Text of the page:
A very attractive single mom recently told me this story: She had met a man and felt sure he was the man of her dreams. There was a synchronicity about their meeting she could not ignore; the chemistry was electric and the sex, she said, was the best she had ever had—in her life, I might add. It had to be love, she gushed!
But she had a question for me. “What do you think this means? The other day I emailed him after we made love to tell him I could still smell him, that my body was actually still shaking and I couldn’t stop thinking about him. I told him that he had moved me so much, and I just wanted him to know how special he was, and how overjoyed my daughter and I are to have him in our lives. He never responded, and when we saw each other a few days later, after only one rather distant phone call in between, I asked him if he had received it. He said, ‘Look, I am not interested in your theatrics.’ and changed the subject.”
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This woman looked at me, tears spilling over as she visibly held in her stomach, knowing the answer to her own question. That she got intimate before she knew who this man was and what he wanted—and more, she herself still believed that chemistry is love. Bottom line, his behavior was cruel, and she had made herself and her daughter vulnerable before they had taken care to find out if this man was capable of, or willing to, honor and respect her/them. When I asked her what the secret password for her sacred self was—you know, what a guy has to say to get you to have sex with him—she thought about it and said, “He didn’t say anything, I told myself I have never felt this way before!” and let her tears spill down her cheeks.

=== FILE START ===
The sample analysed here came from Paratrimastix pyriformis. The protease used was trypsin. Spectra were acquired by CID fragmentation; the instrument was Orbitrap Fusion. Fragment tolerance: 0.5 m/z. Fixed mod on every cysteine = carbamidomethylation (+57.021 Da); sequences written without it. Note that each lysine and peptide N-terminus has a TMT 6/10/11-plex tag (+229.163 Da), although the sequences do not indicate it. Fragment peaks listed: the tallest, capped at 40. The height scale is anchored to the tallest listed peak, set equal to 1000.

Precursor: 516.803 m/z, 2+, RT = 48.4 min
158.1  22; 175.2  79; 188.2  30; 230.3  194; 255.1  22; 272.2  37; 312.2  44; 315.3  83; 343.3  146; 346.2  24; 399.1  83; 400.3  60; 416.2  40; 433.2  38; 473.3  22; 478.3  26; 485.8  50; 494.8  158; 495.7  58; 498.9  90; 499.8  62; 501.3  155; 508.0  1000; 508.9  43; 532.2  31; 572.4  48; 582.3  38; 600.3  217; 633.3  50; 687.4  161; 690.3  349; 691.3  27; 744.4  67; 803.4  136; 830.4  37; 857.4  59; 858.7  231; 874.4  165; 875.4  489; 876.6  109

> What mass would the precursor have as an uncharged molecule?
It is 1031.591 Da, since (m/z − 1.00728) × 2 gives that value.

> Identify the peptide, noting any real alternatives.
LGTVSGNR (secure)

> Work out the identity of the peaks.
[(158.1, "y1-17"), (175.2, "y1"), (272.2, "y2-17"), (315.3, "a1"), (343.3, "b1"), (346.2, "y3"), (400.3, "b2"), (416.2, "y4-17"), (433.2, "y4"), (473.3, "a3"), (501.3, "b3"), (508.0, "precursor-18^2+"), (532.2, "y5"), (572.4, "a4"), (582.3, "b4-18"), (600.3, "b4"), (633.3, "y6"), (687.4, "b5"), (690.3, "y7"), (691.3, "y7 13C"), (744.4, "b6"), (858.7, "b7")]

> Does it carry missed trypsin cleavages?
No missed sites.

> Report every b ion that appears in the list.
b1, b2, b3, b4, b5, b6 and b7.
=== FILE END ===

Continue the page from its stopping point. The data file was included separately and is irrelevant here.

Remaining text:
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Listen up, ladies! We have top-secret codes and passwords for everything: our ATM and credit cards, our email, the alarms at our home and office, our lockers at the gym, for online banking, to get into our cars. I even had to know the secret password to get into my brothers’ silly club when I was a kid. We don’t have a password to get into our pants? And why not? Most of us spend more time trying to outsmart potential identity thieves than protecting our most private, sacred selves and hearts.
We’ll spend more time pecking at the computer trying to come up with a strong enough password to fend off identity thieves than we will interviewing a potential partner. Are we that desperate? What are we are going to get if we don’t take care to lock down our sacred selves until we identify a partner capable of mutual respect, care and a capacity for intimacy and love? Until we learn to hold out, respect ourselves and select someone who WANTS what we want and is available? We will likely get someone who will break our hearts, dispose of us if they become bored, take our retirement funds, give us a STD, beat us, emotionally abuse us, ignore or neglect us, or just be a poor choice overall.